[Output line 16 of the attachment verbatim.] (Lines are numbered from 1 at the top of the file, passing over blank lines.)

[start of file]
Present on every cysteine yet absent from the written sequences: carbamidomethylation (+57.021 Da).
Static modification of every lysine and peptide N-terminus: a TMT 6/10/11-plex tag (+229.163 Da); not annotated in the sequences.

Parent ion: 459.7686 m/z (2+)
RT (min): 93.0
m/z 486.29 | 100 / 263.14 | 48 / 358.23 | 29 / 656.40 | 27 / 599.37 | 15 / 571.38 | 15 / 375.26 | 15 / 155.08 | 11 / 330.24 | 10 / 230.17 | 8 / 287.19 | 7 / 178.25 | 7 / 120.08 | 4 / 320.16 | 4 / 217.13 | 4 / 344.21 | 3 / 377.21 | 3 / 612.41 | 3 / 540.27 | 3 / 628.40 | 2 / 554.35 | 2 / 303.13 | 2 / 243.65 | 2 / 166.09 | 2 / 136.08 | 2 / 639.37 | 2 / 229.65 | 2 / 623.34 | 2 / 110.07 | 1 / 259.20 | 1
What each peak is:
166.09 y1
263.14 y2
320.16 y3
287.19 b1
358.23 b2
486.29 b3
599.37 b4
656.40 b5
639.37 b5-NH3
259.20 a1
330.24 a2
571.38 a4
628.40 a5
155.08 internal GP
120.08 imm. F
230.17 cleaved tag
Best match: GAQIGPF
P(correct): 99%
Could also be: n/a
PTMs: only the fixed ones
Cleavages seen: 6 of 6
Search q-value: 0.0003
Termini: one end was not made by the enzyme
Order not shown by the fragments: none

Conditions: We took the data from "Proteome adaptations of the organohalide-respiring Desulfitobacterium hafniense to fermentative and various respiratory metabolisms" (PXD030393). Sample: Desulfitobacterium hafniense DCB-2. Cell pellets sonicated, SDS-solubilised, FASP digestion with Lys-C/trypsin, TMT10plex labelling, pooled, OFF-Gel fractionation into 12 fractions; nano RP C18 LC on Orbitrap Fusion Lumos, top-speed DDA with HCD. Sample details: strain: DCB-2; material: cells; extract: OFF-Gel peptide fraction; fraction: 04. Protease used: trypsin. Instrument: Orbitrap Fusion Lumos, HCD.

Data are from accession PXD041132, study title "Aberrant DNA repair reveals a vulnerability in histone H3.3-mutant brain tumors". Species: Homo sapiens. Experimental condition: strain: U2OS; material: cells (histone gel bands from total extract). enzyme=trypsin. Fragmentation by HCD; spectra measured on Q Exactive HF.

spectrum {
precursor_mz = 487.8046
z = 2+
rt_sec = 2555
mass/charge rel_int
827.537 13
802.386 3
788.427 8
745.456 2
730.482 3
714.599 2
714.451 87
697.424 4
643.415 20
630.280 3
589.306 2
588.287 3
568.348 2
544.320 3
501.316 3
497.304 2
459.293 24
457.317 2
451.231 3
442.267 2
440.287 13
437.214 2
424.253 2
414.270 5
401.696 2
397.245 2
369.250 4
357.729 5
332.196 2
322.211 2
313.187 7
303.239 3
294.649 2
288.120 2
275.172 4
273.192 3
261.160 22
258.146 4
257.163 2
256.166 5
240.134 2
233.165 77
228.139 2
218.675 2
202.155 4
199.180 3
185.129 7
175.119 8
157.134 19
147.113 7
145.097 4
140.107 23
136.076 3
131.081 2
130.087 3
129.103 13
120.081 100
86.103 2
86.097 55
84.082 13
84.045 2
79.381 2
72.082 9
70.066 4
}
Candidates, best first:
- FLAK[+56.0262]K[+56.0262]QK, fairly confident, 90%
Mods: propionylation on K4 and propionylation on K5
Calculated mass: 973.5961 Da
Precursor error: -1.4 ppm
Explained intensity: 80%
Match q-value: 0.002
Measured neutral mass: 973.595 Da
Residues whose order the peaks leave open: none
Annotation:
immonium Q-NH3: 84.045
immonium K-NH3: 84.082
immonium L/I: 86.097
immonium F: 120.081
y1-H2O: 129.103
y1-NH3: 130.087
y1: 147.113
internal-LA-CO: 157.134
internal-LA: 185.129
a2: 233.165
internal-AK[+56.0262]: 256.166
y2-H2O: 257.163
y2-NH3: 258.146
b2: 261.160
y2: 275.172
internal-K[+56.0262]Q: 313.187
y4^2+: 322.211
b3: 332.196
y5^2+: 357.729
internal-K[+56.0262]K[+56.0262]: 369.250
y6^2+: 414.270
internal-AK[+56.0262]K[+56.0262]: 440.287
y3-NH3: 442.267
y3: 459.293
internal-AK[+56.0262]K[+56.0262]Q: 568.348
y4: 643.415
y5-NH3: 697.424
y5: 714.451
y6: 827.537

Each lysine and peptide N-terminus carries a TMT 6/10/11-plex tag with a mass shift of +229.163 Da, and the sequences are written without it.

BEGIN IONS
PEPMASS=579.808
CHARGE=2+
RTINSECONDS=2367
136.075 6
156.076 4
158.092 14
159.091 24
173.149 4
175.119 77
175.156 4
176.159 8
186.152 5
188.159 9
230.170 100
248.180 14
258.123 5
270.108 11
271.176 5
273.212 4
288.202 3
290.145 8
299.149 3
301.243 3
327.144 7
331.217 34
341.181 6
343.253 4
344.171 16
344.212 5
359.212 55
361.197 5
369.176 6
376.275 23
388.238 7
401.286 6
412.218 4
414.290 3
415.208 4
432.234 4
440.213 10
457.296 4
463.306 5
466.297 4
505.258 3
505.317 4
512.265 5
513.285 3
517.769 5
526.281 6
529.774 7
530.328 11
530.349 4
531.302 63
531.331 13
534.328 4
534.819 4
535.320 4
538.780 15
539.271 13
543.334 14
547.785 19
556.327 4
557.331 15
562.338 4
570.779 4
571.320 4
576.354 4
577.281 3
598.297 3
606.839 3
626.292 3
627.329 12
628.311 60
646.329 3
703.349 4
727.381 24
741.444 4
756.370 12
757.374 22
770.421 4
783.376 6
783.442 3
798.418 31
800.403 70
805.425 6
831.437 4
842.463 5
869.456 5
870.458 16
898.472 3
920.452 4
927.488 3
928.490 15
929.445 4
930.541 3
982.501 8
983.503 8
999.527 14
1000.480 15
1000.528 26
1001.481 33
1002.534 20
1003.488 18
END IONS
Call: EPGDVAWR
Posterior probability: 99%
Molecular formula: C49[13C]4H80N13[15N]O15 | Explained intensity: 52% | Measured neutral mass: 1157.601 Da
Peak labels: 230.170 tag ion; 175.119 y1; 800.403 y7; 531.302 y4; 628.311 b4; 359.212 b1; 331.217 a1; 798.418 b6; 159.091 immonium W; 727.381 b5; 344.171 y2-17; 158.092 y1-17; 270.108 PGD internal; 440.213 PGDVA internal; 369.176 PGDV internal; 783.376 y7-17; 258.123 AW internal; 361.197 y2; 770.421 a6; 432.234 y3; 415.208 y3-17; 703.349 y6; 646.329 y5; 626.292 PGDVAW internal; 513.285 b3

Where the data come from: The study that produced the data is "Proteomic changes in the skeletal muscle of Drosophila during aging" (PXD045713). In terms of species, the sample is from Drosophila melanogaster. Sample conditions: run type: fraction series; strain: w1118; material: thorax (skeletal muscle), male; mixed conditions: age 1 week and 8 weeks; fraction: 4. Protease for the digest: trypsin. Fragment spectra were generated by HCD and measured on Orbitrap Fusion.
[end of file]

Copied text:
259.20 a1